I listened to the M2.2s with a Yamaha SACD player,
McCormack CD transport and DAC, BAT VK-5i preamplifier, Lexicon MC-12B SSP,
Final Sound electrostatic speakers, and Carver Amazing Mark IV ribbon
speakers. Cables were Nordost. I used the XLR balanced inputs on the M2.2s.
The "Fanfare" to Dukas' La Peri
has some wonderful brass sequences. What I listen for is the
separation of trumpets from the trombones, which the Lamm M2.2s
In the Second Movement, the
introduction has violins playing very, very softly, extremely
delicate. The quiet background of the M2.2s let that come through
Muted trumpets vs. violins. Another
item that is difficult for some amplifiers, but not the M2.2s. Even
the triangle was clear in the midst of the brass and strings.
This incredible SACD has become one of my favorite discs.
It has a combination of electronic music and percussion that is very
It was not too intricate for the M2.2s. Keyboard was easily
distinguishable from percussive instruments.
The sound track to Gettysburg is a
great disc to listen to as well as use for testing, in part because
the violins are electronic, so they are incredibly crisp.
The M2.2s gave a terrific presentation
of the strings, but also kept the snare drums distinct in the full
This is one of the few recordings out there which have a warning on
the label about the sound intensity, in this case, digital cannons.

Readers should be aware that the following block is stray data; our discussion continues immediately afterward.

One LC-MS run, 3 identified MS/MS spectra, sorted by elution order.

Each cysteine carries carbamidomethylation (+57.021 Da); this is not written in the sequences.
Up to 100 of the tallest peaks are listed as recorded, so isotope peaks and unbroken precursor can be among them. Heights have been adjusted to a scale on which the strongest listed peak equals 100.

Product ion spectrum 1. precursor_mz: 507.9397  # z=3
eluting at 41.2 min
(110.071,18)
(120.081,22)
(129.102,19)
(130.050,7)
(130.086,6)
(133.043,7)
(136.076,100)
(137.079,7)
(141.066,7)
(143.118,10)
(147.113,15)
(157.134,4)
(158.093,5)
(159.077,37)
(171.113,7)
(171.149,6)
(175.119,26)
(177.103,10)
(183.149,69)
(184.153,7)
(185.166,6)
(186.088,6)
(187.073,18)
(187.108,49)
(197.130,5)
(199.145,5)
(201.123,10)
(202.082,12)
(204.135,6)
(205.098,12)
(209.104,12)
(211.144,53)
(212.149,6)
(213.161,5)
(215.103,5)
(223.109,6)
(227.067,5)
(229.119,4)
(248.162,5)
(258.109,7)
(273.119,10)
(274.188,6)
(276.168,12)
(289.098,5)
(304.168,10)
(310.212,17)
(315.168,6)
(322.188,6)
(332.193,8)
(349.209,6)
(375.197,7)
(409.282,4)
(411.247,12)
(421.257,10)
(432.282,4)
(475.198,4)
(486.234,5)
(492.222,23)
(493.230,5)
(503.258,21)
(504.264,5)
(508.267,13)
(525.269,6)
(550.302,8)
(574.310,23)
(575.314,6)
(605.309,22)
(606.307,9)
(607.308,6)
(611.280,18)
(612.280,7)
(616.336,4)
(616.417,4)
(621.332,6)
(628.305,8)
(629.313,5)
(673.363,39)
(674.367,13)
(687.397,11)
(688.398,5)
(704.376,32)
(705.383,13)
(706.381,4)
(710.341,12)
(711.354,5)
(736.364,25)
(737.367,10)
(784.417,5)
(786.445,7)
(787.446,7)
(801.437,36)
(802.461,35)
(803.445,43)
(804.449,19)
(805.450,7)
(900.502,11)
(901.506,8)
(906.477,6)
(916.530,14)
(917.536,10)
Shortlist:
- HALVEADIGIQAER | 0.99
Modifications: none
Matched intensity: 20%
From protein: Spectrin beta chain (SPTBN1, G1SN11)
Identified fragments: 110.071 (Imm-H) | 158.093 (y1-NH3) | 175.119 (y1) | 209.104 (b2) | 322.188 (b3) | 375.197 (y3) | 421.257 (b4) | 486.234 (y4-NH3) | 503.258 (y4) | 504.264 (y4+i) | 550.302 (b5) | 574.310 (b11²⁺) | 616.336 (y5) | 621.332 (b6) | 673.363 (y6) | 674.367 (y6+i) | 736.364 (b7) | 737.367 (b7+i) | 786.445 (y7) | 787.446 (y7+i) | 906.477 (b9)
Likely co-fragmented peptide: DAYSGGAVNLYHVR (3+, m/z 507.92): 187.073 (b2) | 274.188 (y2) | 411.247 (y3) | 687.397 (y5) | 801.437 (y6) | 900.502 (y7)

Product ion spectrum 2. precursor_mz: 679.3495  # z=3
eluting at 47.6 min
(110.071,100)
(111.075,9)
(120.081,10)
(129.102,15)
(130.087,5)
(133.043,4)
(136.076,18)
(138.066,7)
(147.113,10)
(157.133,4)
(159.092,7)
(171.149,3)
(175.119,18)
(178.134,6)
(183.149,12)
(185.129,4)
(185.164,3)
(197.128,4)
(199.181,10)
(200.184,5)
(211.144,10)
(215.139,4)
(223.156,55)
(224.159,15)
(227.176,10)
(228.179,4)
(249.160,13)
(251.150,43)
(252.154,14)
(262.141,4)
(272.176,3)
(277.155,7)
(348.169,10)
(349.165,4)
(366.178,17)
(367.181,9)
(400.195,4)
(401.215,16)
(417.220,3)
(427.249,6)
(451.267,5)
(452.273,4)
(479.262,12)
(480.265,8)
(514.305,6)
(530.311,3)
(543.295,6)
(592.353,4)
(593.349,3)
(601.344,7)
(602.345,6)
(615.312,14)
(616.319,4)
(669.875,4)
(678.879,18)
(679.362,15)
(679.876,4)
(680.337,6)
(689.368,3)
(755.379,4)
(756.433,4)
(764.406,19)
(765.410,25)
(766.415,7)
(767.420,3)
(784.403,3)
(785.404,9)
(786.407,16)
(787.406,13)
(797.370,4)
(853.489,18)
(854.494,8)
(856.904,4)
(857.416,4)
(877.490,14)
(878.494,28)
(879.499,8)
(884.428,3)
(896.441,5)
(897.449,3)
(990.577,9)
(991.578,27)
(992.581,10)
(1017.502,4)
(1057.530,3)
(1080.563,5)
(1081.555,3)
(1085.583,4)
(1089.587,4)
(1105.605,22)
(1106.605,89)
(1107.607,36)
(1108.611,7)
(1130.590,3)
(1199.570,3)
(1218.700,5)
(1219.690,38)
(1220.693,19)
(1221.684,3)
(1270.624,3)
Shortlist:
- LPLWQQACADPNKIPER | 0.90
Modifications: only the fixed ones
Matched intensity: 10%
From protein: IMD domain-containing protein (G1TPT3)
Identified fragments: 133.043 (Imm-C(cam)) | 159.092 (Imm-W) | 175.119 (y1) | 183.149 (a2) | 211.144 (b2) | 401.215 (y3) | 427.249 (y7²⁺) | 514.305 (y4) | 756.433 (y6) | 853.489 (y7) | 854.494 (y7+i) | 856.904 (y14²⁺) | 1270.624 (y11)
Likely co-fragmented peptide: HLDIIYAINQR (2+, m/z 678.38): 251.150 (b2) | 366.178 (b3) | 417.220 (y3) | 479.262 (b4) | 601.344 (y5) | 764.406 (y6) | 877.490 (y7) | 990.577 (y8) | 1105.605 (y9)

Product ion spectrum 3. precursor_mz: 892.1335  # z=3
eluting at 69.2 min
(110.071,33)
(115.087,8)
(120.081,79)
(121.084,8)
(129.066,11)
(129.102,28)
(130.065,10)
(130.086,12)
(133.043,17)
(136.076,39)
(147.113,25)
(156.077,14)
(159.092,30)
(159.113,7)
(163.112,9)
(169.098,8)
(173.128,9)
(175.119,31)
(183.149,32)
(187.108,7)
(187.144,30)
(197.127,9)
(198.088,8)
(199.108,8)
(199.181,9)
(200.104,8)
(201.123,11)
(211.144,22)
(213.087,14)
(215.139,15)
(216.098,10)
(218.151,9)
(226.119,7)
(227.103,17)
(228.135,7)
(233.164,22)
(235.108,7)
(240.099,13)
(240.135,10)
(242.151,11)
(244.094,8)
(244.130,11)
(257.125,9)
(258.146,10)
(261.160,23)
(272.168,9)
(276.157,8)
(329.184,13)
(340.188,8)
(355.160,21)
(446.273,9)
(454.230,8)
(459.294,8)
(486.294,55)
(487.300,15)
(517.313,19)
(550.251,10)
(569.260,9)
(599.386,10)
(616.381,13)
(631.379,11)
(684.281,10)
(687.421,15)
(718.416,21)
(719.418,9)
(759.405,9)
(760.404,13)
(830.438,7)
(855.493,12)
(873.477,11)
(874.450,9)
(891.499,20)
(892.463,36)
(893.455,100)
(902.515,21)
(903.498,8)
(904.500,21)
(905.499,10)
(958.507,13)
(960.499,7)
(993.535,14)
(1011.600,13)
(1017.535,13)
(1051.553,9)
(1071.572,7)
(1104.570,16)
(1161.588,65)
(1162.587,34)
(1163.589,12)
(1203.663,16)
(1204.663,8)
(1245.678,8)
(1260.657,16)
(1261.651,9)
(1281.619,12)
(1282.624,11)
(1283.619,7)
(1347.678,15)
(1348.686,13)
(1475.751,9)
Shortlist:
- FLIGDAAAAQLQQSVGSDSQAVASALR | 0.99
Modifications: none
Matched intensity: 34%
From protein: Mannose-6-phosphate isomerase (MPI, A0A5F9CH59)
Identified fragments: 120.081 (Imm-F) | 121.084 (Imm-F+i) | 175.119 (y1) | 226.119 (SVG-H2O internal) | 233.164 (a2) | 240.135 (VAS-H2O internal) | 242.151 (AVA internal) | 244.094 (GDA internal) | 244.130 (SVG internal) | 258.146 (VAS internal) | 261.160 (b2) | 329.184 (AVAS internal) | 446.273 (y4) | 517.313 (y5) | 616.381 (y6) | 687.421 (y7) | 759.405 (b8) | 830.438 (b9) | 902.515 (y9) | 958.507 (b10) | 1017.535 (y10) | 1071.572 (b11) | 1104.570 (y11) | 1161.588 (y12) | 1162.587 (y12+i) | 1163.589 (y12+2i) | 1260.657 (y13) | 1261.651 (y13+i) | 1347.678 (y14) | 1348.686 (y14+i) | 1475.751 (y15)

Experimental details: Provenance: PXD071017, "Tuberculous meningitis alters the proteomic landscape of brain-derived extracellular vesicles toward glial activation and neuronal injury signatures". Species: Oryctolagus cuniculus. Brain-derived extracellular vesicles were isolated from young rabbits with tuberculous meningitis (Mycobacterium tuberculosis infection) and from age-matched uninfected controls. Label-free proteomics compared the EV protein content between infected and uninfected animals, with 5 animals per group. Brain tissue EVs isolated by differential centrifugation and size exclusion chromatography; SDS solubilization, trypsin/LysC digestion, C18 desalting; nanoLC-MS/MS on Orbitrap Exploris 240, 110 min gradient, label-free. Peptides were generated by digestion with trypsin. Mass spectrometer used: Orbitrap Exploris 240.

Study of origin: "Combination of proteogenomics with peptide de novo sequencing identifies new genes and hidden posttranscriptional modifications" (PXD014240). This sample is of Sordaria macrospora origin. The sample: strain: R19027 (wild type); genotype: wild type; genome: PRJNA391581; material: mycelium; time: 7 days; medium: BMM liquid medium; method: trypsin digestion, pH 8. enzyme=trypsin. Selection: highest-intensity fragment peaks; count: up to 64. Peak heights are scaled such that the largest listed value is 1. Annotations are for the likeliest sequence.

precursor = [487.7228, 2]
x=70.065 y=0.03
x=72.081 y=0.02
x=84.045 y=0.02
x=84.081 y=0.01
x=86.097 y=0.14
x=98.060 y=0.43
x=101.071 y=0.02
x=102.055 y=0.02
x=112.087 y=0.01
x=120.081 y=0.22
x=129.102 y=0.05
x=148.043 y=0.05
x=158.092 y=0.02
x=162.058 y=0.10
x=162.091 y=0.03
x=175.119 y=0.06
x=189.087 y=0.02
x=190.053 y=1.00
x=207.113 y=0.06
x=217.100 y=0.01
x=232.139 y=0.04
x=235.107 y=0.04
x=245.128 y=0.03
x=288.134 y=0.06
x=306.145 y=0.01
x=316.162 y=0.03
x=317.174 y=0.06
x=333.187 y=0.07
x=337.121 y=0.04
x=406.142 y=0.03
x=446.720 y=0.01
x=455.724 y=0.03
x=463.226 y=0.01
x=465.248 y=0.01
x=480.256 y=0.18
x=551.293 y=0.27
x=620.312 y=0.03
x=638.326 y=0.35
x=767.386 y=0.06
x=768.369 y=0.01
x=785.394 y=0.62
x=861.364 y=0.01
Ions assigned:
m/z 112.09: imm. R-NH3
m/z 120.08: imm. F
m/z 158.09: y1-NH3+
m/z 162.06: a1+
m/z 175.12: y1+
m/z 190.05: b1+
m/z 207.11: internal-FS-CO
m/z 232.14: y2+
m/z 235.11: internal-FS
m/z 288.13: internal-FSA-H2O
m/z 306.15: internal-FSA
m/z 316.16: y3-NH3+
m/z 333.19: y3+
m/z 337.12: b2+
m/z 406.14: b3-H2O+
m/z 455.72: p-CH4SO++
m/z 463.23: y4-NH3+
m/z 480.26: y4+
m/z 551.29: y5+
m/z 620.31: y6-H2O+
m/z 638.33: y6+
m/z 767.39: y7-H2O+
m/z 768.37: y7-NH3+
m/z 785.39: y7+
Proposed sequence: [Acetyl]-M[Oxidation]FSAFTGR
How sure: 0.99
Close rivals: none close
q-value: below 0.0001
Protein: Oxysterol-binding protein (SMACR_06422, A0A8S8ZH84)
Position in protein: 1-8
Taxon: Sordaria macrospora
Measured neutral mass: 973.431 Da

It was clear to me that the M2.2s put out far more than their rated
power in transient demands such as the cannons in the climactic
moments of this piece.
This new SACD of the Jaco Pastorious
Big Band, The Word is Out (Heads Up HUSA 9110) has a lot of musicians playing fast
The flute and trumpet were
distinguishable, the tick of the cymbals was clear, and apparently
the saxophone player needed to clear his spit valve.
Sarah Chang plays Shostakovich and Prokofiev in this new EMI
Classics CD (0946-3-46053-2-8).
In the Prokofiev piece, opening, Andante, the soft violins are so
quiet, it takes a fine amplifier like the M2.2 to make them
The M2.2 amplifiers made the transients
so clear, I think that if I had the expertise, I would have been
able to tell what kind of violin Biondi was playing, compared to
The sound was so real, I found myself
trying to analyze the differences in the way these two violin masters
attack the strings.
So, the M2.2s were giving me the
experience of the music, but also the musician and the instrument.
The CD is Virgin Classics
Having played trombone in the high school band, I heard sounds of
instruments near where I sat that I don't usually hear in
recordings, but this is the first time I heard the click of keys on
clarinets in an orchestral CD.
In part, that is the speed of Class A operation.
EMI Classics 094634-34242-1.
The music was never fatiguing with
all this detail, because it was detail that was actually in the recording,
not an artificial edge that you hear with some amplifiers that use too much
negative feedback (in fact, the M2.2 does not use any global negative
I listened for hours and hours on end. The timbre was
correct as well, with no emphasis on any particular region of the audible
spectrum. You can see why in the Bench Tests, where the THD+N vs. Frequency
graph shows that distortion remains relatively constant throughout all frequencies.
Click Here to Go to Part IV.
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